| ||Female Genital Cutting and sex
New Scientist, September 24, 2002
Female circumcision does not reduce sexual activity
12:30 24 September 02
NewScientist.com news service
Circumcised women experience sexual arousal and orgasm as frequently as uncircumcised women, according to a study in Nigeria.
The researchers also found no difference in the frequency of intercourse or age of first sexual experience between the two groups of women. These findings remove key arguments used to defend the practice, they say.
Friday Okonofua and colleagues at the Women's Health and Action Research Centre in Benin City studied 1836 women, 45 per cent of whom had been circumcised.
During the operation, all or part of the clitoris and the labia are removed. Proponents of female circumcision claim it makes virginity at marriage and marital fidelity more likely. Opponents condemn it as dangerous and painful.
The women filled in questionnaires, asking about their sexual history. The results show "female genital cutting cannot be justified by arguments that suggest it reduces sexual activity in women," write the team in BJOG: An International Journal of Obstetrics and Gynaecology.
Two million women
Circumcision is common in Kenya, Ethiopia, Somalia, Nigeria and Sudan. It is often performed using crude, non-sterilised instruments.
Okonofua's team also found that the circumcised women were more likely to have lower abdominal pain, genital ulcers and urinary tract infections.
An estimated two million women and girls undergo genital mutilation every year. But in some regions, it is the women themselves who must be persuaded the practice is undesirable, say local health workers.
Circumcision brings women respect from other members of the community, points out Sudanese women's health rights campaigner Nahid Toubia.
Journal reference: BJOG: An International Journal of Obstetrics and Gynaecology (vol 109, p 1089)
J Sex Med 2007;4:1666-1678.
Pleasure and Orgasm in Women with Female Genital Mutilation/Cutting (FGM/C)
Lucrezia Catania, MD, Omar Abdulcadir, MD, Vincenzo Puppo, MD, Jole Baldaro Verde, PhD, Jasmine Abdulcadir, and Dalmar Abdulcadir
Introduction. Female genital mutilation/cutting (FGM/C) violates human rights. FGM/C women's sexuality is not well known and often it is neglected by gynecologists, urologists, and sexologists. In mutilated/cut women, some fundamental structures for orgasm have not been excised.
Aim. The aim of this report is to describe and analyze the results of four investigations on sexual functioning in different groups of cut women.
Main Outcome Measure. Instruments: semistructured interviews and the Female Sexual Function Index (FSFI).
Methods. Sample: 137 adult women affected by different types of FGM/C; 58 young FGM/C ladies living in the West; 57 infibulated women; 15 infibulated women after the operation of defibulation.
Results. The group of 137 women, affected by different types of FGM/C, reported orgasm in almost 86%, always 69.23%; 58 mutilated young women reported orgasm in 91.43%, always 8.57%; after defibulation 14 out of 15 infibulated women reported orgasm; the group of 57 infibulated women investigated with the FSFI questionnaire showed significant differences between group of study and an equivalent group of control in desire, arousal, orgasm, and satisfaction with mean scores higher in the group of mutilated women. No significant differences were observed between the two groups in lubrication and pain.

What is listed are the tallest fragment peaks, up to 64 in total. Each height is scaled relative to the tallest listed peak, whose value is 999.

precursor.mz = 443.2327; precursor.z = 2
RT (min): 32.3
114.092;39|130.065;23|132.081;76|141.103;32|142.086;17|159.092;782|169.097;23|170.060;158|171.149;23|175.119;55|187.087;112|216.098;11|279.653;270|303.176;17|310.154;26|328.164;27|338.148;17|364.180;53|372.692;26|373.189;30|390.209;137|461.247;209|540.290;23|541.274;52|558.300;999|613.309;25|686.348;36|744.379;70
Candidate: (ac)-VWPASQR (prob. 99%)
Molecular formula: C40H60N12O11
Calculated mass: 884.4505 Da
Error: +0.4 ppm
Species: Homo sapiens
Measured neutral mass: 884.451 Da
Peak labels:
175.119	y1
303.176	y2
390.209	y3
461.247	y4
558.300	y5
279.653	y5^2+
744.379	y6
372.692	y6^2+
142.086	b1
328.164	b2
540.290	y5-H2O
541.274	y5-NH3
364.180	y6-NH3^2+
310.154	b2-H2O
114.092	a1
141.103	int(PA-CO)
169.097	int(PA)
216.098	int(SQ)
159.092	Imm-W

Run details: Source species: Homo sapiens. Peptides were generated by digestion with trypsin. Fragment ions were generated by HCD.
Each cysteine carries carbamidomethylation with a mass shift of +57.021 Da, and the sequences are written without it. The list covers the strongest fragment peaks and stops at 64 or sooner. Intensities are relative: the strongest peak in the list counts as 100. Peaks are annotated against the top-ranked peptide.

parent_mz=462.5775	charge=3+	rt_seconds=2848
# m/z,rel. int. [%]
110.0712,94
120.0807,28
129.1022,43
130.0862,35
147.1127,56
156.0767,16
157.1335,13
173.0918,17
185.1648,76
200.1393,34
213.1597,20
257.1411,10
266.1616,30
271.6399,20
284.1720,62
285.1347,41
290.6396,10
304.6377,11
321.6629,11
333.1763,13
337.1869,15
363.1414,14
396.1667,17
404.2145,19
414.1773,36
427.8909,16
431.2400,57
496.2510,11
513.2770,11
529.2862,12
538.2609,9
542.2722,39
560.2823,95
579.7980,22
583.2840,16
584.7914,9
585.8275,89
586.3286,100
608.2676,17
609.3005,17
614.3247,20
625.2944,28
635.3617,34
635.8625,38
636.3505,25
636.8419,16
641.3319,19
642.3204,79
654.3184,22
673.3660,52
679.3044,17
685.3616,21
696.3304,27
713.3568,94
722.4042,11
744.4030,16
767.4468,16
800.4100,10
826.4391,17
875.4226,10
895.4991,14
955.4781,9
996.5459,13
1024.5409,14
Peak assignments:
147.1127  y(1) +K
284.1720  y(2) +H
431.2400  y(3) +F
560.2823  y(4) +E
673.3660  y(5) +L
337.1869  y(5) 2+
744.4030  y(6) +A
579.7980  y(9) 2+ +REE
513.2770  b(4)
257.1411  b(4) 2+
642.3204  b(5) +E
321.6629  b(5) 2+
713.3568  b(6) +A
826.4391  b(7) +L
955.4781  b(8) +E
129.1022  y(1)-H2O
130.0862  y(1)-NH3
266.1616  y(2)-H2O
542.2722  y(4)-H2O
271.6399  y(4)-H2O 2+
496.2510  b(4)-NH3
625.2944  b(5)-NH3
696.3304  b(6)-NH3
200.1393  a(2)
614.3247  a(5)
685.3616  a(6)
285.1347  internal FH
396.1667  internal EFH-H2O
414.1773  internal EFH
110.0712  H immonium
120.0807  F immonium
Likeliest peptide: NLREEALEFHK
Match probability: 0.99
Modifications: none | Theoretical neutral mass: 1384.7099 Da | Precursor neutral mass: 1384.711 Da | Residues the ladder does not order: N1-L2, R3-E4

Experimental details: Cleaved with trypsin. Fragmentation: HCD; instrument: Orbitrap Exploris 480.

Conclusion. Embryology, anatomy, and physiology of female erectile organs are neglected in specialist textbooks. In infibulated women, some erectile structures fundamental for orgasm have not been excised. Cultural influence can change the perception of pleasure, as well as social acceptance. Every woman has the right to have sexual health and to feel sexual pleasure for full psychophysical well-being of the person. In accordance with other research, the present study reports that FGM/C women can also have the possibility of reaching an orgasm. Therefore, FGM/C women with sexual dysfunctions can and must be cured; they have the right to have an appropriate sexual therapy.
FGC (like MGC) is a human rights outrage regardless of its effect on sex, if any.
When FGC seems to have no effect on sexual response, this is seen as an argument not to do it, yet the self-same "fact" in the case of the male is used in the US as an argument for doing it. In fact, however, this result (like that of such work as has been done on the effect of MGC) is probably just an artifact of using too crude a measure of sexual response, ability to have intercourse and reach orgasm.
Someone responded to the above article that a woman circumcised before puberty learns her erotic response with whatever erogenous tissue she is left, such as her nipples. (In the same way, paraplegics gain an inordinate sensitivity in the parts of their bodies still wired to their brains.) So it would be quite wrong to say that her sexual response was unchanged.
While the quantity of women's arousal and orgasm may be undiminished by FGC, the loss of erotic tissue inevitably degrades its quality.
It may be true that most sexual activity happens in the brain, but the response of the brain depends on the quality of the stimulation it receives. All music appreciation happens in the brain too, but the quality of the music depends on the quality of the instruments as well as the performance.
The same is true for circumcised men.